Popular Religion in China
Gods are human beings that died and are therefore in the Yin world, invisible, but can intervene in the visible Yang world of the living. Death rituals can show us how gods are conceived and understood.
Death rituals deal directly with the demonic aspects of human beings and the transition from the Yang into the Yin world, and therefore with the possibility of a reverse transition. In rites of encoffinment, burial and commemoration, all human beings are treated as ghosts. If neglected or abandoned, they are hungry and trapped in the places where they met their death and can be very harmful to those who pass by. Death rituals seal off the demonic and corporeal aspects, by burying the body whose bones convey the forces gathered by the site of the grave. On the one hand death rituals honour and elevate what is conceived as an ancestor, and on the other they intervene on behalf of a soul that needs salvation into the Buddhist Western Paradise. The ancestor is installed as a name onto the domestic altar of its descendants, to be honoured on its death day and on standard occasions for the veneration of ancestors. The soul must be released from a purgatory pictured in scrolls, prints, and temple murals that is as lurid in its inventions of torment and torture as that of Christianity.
virtue of the deceased's children employing Buddhists or Daoists to recite scriptures and intercede on behalf of the soul, is solemn and repetitive. But attached to it is a much more theatrical enactment of the mythic stories of those who, like the filial son Mu Lian rescuing his dead mother, crossed from the Yang to the Yin world. The fact that they made the crossing shows the way to intercede on behalf of what would otherwise be an eternally trapped or forgotten soul. The performances of their crossings include comic enactments of the wiles of bribery and cajoling needed to find a way past guardian monsters and officious gatekeepers.
But a person who showed uncanny abilities in her or his lifetime, and died before having fulfilled the normal span of life at the time, or after having renounced the normal obligations, and had committed extraordinary deeds must have died with extraordinary demonic power. If those who commemorated that person told of miraculous events that were the result of honouring and petitioning the deceased, that was considered proof of that person's powerful capacity to cross from the Yin to the Yang world. Another trajectory to deification stems from the offering of propitiation to the bones of a stranger, an orphan ghost, to prevent them from doing harm. If this results in a good turn of fortune and the reputation for the same result grows, then the orphan ghost becomes known as a god.
The most important and widespread god of intercession for the dead, for women wanting children, and for the sick, was originally a Buddhist divinity who in Chinese history was transformed from a male into a female deity. This is the bodhisattva or pusa (one who has achieved buddhahood but chooses to remain in merciful attachment to the world) who in Sanskrit is called Avalokitesvara. In China he was merged with the legendary Miaoshan, a princess who incurred her father's rage by her choice of an ascetic, unmarried life until her death. She then returned to life to save him from severe physical and moral sickness by sacrificing her eyes and arms for him to eat as medicine. As a deity she is the female Guanyin, often known in English as the Goddess of Mercy. Her depiction is usually benign, but many Buddhist temples portray her other aspect as a much more majestic and commanding deity with a thousand arms and with feet literally stamping authority on the monstrous dragon of the waters that is the realm of demons. Daoists honour her, as well as Buddhists. She is one of the gods whose worship has spread throughout China and epitomises the mix of vernacular and textual traditions in Chinese religion.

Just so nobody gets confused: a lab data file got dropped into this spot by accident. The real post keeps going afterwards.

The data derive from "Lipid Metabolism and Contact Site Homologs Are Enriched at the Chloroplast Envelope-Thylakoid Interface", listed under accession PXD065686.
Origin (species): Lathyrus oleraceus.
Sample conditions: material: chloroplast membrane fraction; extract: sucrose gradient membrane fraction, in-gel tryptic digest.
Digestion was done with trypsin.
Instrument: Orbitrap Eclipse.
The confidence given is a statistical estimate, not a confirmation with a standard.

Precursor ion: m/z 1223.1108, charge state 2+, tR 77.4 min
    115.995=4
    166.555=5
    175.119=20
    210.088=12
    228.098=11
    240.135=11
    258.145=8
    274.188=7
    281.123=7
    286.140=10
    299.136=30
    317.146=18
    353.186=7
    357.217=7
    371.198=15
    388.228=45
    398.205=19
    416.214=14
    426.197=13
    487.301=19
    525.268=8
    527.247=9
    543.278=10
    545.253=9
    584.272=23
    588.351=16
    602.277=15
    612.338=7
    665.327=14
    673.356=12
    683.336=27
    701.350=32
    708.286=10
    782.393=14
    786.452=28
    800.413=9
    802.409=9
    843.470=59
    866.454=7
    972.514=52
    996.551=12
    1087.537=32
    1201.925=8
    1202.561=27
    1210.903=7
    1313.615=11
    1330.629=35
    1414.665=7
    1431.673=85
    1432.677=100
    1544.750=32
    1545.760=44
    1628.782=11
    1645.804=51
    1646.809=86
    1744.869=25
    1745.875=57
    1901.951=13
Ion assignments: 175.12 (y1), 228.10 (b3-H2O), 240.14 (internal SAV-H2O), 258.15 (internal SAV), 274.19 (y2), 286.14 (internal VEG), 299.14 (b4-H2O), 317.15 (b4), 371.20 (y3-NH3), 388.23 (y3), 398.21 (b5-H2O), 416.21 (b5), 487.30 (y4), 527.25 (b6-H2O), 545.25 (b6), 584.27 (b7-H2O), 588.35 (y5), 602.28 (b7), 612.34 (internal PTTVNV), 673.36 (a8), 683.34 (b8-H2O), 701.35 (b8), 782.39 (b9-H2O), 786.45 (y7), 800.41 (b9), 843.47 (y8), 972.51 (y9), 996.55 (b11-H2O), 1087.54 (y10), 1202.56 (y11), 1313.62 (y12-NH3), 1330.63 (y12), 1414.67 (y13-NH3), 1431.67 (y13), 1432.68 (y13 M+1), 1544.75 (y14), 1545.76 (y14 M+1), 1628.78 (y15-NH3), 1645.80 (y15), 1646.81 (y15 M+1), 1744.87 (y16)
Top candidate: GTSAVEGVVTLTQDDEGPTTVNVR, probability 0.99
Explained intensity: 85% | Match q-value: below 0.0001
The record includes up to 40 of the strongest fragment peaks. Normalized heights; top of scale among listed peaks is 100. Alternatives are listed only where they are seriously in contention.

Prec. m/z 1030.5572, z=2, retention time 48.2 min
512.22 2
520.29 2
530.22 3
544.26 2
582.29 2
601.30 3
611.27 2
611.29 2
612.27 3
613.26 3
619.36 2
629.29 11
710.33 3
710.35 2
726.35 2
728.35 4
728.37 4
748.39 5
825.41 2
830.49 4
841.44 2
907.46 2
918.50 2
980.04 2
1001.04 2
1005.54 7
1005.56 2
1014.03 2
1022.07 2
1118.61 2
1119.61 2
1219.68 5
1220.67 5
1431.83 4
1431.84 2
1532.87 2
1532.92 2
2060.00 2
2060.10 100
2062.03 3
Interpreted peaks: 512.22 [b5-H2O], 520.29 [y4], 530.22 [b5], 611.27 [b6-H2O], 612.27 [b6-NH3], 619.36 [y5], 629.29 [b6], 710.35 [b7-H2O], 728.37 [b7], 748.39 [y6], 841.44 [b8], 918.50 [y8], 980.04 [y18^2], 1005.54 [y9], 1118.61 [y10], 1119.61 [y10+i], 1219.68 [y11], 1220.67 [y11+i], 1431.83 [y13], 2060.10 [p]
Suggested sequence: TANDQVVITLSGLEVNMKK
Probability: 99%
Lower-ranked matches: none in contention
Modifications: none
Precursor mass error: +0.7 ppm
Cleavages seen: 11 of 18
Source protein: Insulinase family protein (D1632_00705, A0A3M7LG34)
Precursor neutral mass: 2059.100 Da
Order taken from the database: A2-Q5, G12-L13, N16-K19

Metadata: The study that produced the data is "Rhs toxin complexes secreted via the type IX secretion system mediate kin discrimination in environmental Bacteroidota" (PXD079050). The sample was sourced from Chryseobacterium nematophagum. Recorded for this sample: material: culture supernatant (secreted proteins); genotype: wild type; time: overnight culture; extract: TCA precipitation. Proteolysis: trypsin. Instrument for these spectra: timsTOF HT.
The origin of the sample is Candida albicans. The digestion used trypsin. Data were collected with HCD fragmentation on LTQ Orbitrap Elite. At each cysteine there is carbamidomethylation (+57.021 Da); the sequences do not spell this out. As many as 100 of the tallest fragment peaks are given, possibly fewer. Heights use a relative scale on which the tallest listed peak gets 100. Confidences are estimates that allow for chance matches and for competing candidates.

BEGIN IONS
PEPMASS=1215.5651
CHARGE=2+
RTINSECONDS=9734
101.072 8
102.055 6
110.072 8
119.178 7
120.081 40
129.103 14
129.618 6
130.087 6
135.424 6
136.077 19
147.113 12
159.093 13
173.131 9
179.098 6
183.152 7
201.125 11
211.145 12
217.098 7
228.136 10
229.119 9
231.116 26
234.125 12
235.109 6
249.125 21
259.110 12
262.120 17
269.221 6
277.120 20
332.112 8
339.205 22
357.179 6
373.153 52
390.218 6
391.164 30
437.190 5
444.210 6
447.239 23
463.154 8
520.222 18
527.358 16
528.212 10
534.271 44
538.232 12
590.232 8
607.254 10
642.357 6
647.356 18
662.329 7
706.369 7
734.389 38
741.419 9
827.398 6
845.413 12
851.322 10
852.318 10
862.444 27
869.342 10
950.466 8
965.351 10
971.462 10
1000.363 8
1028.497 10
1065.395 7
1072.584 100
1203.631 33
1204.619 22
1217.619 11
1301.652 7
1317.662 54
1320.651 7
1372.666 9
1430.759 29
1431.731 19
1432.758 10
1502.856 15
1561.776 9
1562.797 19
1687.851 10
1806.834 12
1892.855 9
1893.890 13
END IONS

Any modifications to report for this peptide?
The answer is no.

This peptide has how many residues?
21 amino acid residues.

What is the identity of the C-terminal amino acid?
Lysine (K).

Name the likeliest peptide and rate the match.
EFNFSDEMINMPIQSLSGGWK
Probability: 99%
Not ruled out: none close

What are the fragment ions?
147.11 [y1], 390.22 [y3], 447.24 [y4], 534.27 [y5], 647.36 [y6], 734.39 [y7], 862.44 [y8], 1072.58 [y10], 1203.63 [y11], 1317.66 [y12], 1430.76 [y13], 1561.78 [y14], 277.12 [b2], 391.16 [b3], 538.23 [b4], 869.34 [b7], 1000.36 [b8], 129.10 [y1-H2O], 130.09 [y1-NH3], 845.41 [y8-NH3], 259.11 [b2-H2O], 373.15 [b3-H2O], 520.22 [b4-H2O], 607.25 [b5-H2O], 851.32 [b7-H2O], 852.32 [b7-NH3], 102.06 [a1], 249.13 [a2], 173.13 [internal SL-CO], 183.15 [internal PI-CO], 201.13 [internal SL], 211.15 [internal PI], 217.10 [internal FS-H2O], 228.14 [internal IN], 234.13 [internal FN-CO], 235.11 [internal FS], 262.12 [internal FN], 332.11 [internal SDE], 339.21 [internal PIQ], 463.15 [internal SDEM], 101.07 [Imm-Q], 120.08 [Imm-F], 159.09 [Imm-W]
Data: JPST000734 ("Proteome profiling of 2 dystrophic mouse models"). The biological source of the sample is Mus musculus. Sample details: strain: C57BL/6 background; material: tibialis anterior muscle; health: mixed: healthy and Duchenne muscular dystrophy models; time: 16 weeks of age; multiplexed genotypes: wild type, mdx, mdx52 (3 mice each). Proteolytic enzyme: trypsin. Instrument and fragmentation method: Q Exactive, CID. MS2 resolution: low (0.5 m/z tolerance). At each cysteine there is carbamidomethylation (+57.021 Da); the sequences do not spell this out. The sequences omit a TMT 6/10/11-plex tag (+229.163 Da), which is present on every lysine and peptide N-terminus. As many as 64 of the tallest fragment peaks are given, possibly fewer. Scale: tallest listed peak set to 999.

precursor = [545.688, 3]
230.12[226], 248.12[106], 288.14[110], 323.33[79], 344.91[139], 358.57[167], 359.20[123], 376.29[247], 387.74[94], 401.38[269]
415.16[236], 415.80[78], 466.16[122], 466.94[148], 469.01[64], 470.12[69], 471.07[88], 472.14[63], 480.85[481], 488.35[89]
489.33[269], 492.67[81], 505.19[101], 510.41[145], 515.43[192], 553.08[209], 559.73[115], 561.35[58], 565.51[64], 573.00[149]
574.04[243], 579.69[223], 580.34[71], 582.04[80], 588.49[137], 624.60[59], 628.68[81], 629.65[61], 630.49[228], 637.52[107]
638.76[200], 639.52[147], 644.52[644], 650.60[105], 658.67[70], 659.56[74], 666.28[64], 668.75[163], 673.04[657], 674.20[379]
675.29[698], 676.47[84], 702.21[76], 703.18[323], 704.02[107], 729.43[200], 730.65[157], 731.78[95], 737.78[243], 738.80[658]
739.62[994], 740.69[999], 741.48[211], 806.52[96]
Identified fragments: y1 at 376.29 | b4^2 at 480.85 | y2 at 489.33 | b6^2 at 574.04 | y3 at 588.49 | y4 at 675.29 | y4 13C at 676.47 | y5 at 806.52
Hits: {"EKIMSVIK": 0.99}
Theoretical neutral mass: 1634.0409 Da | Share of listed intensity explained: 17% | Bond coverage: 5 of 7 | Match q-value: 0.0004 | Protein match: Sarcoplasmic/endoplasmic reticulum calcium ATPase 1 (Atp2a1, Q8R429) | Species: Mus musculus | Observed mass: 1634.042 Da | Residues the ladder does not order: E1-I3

Guanyin is an easily tolerated god of popular religion. Most dangerous among heterodoxies were those in which a living person assumed an imperial title. Such heterodoxies were intrinsically rebellious and usually millenarian, promising a new age. They claimed a pedigree that has been repeated so often that it has been called a paradigm. In this paradigm without a textual tradition the world is seen as chaotic, a battlefield of demonic powers into which someone who can command them by secrets revealed through dream, vision or spiritual possession will bring about a new order. The secrets include treasures, such as a peach and pennants coloured red and numbering nine, a sword, and a protective amulet that can be multiplied. The demon commander is a new emperor who has entered into a blood covenant with a bestowing divinity to save the world, in which humans are like hungry ghosts and are prey to the violent depredations of monster devils. Resurgence of such condemnations of the present and promises of a morally and materially prosperous near future continue to pose problems for republican governments of China.
Popular religion and Republicanism
For the whole twentieth century, republican governments attacked 'superstition', by which they meant the popular cults and their temples and the kinds of healing, spirit-mediumship and divination that they supported, as well as the more threatening sectarian and millenarian movements. On the other hand, governments supported at arms' length institutionalised religions, just as the governments of the imperial dynasties had.